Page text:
Providing a thorough and comprehensive survey of the contemporary urban world that is accessible to students, Urban People and Places: The Sociology of Cities, Suburbs, and Towns will give balanced treatment to both the process by which cities are built (i.e., urbanization) and the ways of life practiced by people that live and work in more urban places (i.e., urbanism) unlike most core texts in this area. Whereas most texts focus on the socio-economic causes of urbanization, this text analyses the cultural component: how the physical construction of places is, in part, a product of cultural beliefs, ideas, and practices and also how the culture of those who live, work, and play in various places is shaped, structured, and controlled by the built environment. Inasmuch as the primary focus will be on the United States, global discussion is composed with an eye toward showing how U.S. cities, suburbs, and towns are different and alike from their counterparts in Africa, Asia, and Central and South America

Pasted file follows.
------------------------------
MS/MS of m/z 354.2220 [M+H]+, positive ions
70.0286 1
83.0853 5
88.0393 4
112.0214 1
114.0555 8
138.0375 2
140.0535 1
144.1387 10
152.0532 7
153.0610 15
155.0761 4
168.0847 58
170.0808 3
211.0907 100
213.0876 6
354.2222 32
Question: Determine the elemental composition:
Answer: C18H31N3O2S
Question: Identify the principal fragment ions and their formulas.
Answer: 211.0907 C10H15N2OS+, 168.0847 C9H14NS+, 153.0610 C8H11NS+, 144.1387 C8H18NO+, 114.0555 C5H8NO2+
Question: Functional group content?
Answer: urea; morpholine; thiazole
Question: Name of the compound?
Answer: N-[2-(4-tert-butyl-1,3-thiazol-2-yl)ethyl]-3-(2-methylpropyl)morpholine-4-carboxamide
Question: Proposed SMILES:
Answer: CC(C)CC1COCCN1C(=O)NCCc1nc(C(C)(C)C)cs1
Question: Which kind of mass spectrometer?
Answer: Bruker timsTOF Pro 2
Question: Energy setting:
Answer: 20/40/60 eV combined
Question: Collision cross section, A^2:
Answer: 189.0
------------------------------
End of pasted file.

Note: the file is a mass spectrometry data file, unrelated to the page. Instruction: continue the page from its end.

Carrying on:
Chapter 6: Civic Culture and the Politics of Community
Civic Culture and the Politics of Community
For students of urban life, no questions matter more than these: What is a “community” and do urban-dwelling Americans have any?
Questions about communities—what they are, how they work, and whether or not they work well—have been a central focus for sociology since its earliest days. But long before we social scientists asked these questions, generations of social philosophers, religious and popular writers, business leaders and politicians, and would-be city builders wondered aloud and often with grave reservation about the social foundations of the new urban world they were making. For a number of reasons that will be outlined below, Americans have worried a great deal about these questions as they relate ...